There are two ideas fundamental to duality theory. One is the fact that the dual of a dual linear program is the original primal linear program. Additionally, every feasible solution for a linear program gives a bound on the optimal value of the objective function of its dual.

Article on Dual Problems

Euclidean Distance (ED)_OldKiwi

Is the distance between two points in a cartesian coordinate system that is "measured by a ruler". The Euclidean distance between the points X=[x1,x2,...xn] and Y=[y1,y2,...yn] is defined as $ dist(X,Y)=\sqrt{\sum_{i=1}^n{(x_i-y_i)^2}} $.

Expectation Maximization_OldKiwi

Expectation Maximization is a popular clustering method. Particularly, If the data to be clustered consists of Gaussian clusters, it starts with randomly initialized means and covariances for the clusters, then using maximum likelihood approach, it tries to find the actual means and the covariances of the clusters.

Evidence_OldKiwi

It a scale factor that insures that the posterior probabilities sum to one.

Feature Vector_OldKiwi

Vector containing a numerical representation of features.

Features_OldKiwi

The measurements which represent the data. The statistical model one uses is crucially dependent on the choice of features. Hence it is useful to consider alternative representations of the same measurements (i.e. different features). For example, different representations of the color values in an image. General techniques for finding new representations include discriminant analysis, principal component analysis, and clustering.

Fisher Linear Discriminant_OldKiwi

Fisher's linear discriminant is a classification method that projects high-dimensional data onto a line and performs classification in this one-dimensional space. The projection maximizes the distance between the means of the two classes while minimizing the variance within each class. See Lecture 10 for detailed explanation.


The Lecture and Example of Fisher Linear Discriminant

Generalized Rayleigh Quotient_OldKiwi

$ J(\vec{w}) = \frac{\vec{w}^{\top}S_B \vec{w}}{\vec{w}^{\top}S_w \vec{w}} $

Generic Property_OldKiwi

In mathematics, properties that hold for typical examples are called generic properties. For instance, a generic property of a class of functions is one that is true of most of those functions, as in the statements, " A generic polynomial does not have a root at zero," or "A generic matrix is invertible." As another example, a generic property of a space is a property that holds at most points of the space, as in the statementm, "if f: M->N is a smooth function between smooth manifolds, then a generic point of N is not a critical value of f" (This is by Sard's theorem.)

Graphical Models_OldKiwi

Graphical models allow a separation between qualitative, structural aspects of uncertain knowledge and the quantitative, parametric aspects of uncertainty—the former represented via patterns of edges in the graph and the latter represented as numerical values associated with subsets of nodes in the graph. This separation is often found to be natural by domain experts, taming some of the problems associated with structuring, interpreting, and troubleshooting the model. Even more importantly, the graph-theoretic framework has allowed for the development of general inference algorithms, which in many cases provide orders of magnitude speedups over brute-force methods.(see Decision trees_OldKiwi.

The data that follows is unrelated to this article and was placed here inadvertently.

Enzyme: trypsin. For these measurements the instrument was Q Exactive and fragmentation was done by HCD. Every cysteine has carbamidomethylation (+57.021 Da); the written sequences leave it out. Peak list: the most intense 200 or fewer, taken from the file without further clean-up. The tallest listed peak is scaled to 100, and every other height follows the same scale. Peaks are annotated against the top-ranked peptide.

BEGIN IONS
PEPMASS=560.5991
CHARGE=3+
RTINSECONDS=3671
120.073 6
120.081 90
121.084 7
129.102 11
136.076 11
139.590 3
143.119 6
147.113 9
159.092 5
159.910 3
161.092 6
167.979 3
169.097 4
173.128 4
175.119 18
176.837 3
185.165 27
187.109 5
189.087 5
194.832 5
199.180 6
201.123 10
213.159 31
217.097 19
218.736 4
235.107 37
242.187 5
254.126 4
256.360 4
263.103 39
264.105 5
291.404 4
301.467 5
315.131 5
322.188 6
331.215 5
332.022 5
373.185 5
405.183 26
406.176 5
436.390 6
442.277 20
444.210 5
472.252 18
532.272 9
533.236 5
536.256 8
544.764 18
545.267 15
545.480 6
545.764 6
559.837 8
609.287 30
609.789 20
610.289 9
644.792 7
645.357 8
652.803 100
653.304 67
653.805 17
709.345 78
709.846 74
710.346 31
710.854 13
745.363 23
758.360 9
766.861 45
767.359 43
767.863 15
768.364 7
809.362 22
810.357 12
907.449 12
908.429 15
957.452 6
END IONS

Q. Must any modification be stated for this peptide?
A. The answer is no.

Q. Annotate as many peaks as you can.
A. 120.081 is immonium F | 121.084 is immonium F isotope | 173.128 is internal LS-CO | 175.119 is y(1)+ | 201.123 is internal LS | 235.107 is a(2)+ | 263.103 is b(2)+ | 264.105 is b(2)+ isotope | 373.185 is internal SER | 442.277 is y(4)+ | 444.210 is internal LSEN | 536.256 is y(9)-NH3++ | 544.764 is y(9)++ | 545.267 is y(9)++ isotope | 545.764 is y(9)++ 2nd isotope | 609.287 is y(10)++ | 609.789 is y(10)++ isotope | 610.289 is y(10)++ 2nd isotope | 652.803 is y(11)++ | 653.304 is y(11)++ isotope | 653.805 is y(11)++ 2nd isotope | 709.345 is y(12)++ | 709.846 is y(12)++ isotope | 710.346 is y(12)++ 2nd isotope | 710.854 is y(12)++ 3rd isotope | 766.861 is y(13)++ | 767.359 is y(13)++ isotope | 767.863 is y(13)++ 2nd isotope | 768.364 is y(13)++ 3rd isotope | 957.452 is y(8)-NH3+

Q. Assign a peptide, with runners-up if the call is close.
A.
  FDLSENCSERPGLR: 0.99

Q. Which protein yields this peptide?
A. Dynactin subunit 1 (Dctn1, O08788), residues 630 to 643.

Hilbert Space_OldKiwi

A Hilbert space named after the German mathematician David Hilbert, generalizes the notion of Euclidean space in a way that extends methods of vector algebra from the two-dimensional plane and three-dimensional space to infinite-dimensional space. A Hilbert space is an inner product space which is complete under the induced metric. A Hilbert space is a special class of Banach space in the norm induced by the inner product, since the norm and the inner product both induce the same metric. Any finite-dimensional inner product space is a Hilbert space, but it is worth mentioning that some authors require the space to be infinite dimensional for it to be called a Hilbert space.

Reference

1.Hilbert space definition and proposition

2.Wikepedia-Hilbert Space

3.Mathworld-Hilbert Space

Histogram Density Estimation_OldKiwi

Histogram Density Estimation is one of the primitive and easiest non-parametric density estimation methods. The given feature space is divided into equally-spaced bins or cells. The number of training feature samples that fall into each category is computed, (i.e) if '$ n_i $' is the number of feature samples that fall into the bin 'i', and 'V' is the volume of each cell (the volume of all the cells are equal because they are equi-spaced), the density is given by $ p(x) = n_i/V $.

Impurity_OldKiwi

Impurity of a class is defined as the amount of data misclassified into that class. It is zero when all training data belongs to one class. See Lecture 21 - Decision Trees(Continued)_OldKiwi for the definitions of different types of impurities

Informative Prior_OldKiwi

In the Bayesian framework, the prior distribution of the variable is called an informative prior if it provide some specific information about the variable. Informative priors allows to incorporate a prior somewhat defined knowledge about the random variable under consideration. (See also: Uninformative Prior and Prior)

K-means_OldKiwi